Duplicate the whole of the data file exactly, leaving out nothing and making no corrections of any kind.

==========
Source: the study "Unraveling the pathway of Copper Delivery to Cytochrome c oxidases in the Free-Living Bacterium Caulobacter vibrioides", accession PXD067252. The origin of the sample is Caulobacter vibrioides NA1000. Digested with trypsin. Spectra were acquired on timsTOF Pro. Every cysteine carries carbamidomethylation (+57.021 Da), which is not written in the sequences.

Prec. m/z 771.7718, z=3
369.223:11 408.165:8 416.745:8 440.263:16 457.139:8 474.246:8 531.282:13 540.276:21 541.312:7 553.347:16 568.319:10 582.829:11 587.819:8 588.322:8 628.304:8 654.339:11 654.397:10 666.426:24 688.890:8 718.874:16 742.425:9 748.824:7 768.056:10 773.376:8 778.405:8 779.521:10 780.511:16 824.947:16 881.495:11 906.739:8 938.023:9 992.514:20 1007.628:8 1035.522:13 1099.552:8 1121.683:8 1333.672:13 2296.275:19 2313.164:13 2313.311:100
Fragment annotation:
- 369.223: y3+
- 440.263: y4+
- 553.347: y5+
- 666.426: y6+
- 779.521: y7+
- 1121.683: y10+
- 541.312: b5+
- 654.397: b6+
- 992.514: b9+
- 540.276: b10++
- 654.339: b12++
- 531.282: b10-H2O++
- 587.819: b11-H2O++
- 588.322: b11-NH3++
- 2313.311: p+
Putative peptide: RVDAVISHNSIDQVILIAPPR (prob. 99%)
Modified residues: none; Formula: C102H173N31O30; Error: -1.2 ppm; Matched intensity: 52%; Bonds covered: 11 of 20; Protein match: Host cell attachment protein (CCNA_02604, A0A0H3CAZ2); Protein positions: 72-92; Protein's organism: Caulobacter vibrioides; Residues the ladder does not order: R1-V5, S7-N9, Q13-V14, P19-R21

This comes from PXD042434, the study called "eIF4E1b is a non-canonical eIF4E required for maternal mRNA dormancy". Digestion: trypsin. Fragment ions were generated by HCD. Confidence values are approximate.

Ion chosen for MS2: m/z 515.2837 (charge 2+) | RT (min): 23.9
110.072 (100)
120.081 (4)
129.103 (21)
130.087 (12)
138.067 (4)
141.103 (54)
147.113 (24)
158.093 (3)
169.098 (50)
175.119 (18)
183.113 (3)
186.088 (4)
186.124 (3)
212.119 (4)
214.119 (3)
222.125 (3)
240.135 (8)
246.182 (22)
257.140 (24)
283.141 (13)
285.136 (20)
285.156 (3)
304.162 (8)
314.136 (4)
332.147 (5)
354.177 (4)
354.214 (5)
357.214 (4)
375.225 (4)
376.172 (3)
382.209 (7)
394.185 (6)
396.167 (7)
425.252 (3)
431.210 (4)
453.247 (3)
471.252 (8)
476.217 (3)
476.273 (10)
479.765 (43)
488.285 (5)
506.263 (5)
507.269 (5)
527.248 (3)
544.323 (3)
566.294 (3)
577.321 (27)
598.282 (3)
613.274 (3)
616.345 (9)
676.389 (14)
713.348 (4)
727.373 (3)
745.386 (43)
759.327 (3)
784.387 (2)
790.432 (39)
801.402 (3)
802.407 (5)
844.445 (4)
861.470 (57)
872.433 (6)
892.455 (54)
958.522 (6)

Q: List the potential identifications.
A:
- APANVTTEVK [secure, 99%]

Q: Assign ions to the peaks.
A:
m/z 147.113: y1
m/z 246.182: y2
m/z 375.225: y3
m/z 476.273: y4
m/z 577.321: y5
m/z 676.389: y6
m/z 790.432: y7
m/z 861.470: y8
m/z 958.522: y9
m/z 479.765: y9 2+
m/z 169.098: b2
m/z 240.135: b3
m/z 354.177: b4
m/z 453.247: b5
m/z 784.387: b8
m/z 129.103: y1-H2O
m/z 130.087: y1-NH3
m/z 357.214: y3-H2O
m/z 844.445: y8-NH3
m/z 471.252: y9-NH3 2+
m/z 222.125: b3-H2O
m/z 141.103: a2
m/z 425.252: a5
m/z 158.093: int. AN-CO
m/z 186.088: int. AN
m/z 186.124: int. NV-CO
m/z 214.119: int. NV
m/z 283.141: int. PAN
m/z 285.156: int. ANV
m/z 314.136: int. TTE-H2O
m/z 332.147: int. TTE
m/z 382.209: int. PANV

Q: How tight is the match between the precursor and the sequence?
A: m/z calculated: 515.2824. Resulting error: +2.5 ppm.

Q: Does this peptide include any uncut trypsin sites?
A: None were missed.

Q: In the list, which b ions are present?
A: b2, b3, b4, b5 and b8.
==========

Source: the study "Unraveling the pathway of Copper Delivery to Cytochrome c oxidases in the Free-Living Bacterium Caulobacter vibrioides", accession PXD067252. The origin of the sample is Caulobacter vibrioides NA1000. Digested with trypsin. Spectra were acquired on timsTOF Pro. Every cysteine carries carbamidomethylation (+57.021 Da), which is not written in the sequences.

Prec. m/z 771.7718, z=3
369.223:11 408.165:8 416.745:8 440.263:16 457.139:8 474.246:8 531.282:13 540.276:21 541.312:7 553.347:16 568.319:10 582.829:11 587.819:8 588.322:8 628.304:8 654.339:11 654.397:10 666.426:24 688.890:8 718.874:16 742.425:9 748.824:7 768.056:10 773.376:8 778.405:8 779.521:10 780.511:16 824.947:16 881.495:11 906.739:8 938.023:9 992.514:20 1007.628:8 1035.522:13 1099.552:8 1121.683:8 1333.672:13 2296.275:19 2313.164:13 2313.311:100
Fragment annotation:
- 369.223: y3+
- 440.263: y4+
- 553.347: y5+
- 666.426: y6+
- 779.521: y7+
- 1121.683: y10+
- 541.312: b5+
- 654.397: b6+
- 992.514: b9+
- 540.276: b10++
- 654.339: b12++
- 531.282: b10-H2O++
- 587.819: b11-H2O++
- 588.322: b11-NH3++
- 2313.311: p+
Putative peptide: RVDAVISHNSIDQVILIAPPR (prob. 99%)
Modified residues: none; Formula: C102H173N31O30; Error: -1.2 ppm; Matched intensity: 52%; Bonds covered: 11 of 20; Protein match: Host cell attachment protein (CCNA_02604, A0A0H3CAZ2); Protein positions: 72-92; Protein's organism: Caulobacter vibrioides; Residues the ladder does not order: R1-V5, S7-N9, Q13-V14, P19-R21

This comes from PXD042434, the study called "eIF4E1b is a non-canonical eIF4E required for maternal mRNA dormancy". Digestion: trypsin. Fragment ions were generated by HCD. Confidence values are approximate.

Ion chosen for MS2: m/z 515.2837 (charge 2+) | RT (min): 23.9
110.072 (100)
120.081 (4)
129.103 (21)
130.087 (12)
138.067 (4)
141.103 (54)
147.113 (24)
158.093 (3)
169.098 (50)
175.119 (18)
183.113 (3)
186.088 (4)
186.124 (3)
212.119 (4)
214.119 (3)
222.125 (3)
240.135 (8)
246.182 (22)
257.140 (24)
283.141 (13)
285.136 (20)
285.156 (3)
304.162 (8)
314.136 (4)
332.147 (5)
354.177 (4)
354.214 (5)
357.214 (4)
375.225 (4)
376.172 (3)
382.209 (7)
394.185 (6)
396.167 (7)
425.252 (3)
431.210 (4)
453.247 (3)
471.252 (8)
476.217 (3)
476.273 (10)
479.765 (43)
488.285 (5)
506.263 (5)
507.269 (5)
527.248 (3)
544.323 (3)
566.294 (3)
577.321 (27)
598.282 (3)
613.274 (3)
616.345 (9)
676.389 (14)
713.348 (4)
727.373 (3)
745.386 (43)
759.327 (3)
784.387 (2)
790.432 (39)
801.402 (3)
802.407 (5)
844.445 (4)
861.470 (57)
872.433 (6)
892.455 (54)
958.522 (6)

Q: List the potential identifications.
A:
- APANVTTEVK [secure, 99%]

Q: Assign ions to the peaks.
A:
m/z 147.113: y1
m/z 246.182: y2
m/z 375.225: y3
m/z 476.273: y4
m/z 577.321: y5
m/z 676.389: y6
m/z 790.432: y7
m/z 861.470: y8
m/z 958.522: y9
m/z 479.765: y9 2+
m/z 169.098: b2
m/z 240.135: b3
m/z 354.177: b4
m/z 453.247: b5
m/z 784.387: b8
m/z 129.103: y1-H2O
m/z 130.087: y1-NH3
m/z 357.214: y3-H2O
m/z 844.445: y8-NH3
m/z 471.252: y9-NH3 2+
m/z 222.125: b3-H2O
m/z 141.103: a2
m/z 425.252: a5
m/z 158.093: int. AN-CO
m/z 186.088: int. AN
m/z 186.124: int. NV-CO
m/z 214.119: int. NV
m/z 283.141: int. PAN
m/z 285.156: int. ANV
m/z 314.136: int. TTE-H2O
m/z 332.147: int. TTE
m/z 382.209: int. PANV

Q: How tight is the match between the precursor and the sequence?
A: m/z calculated: 515.2824. Resulting error: +2.5 ppm.

Q: Does this peptide include any uncut trypsin sites?
A: None were missed.

Q: In the list, which b ions are present?
A: b2, b3, b4, b5 and b8.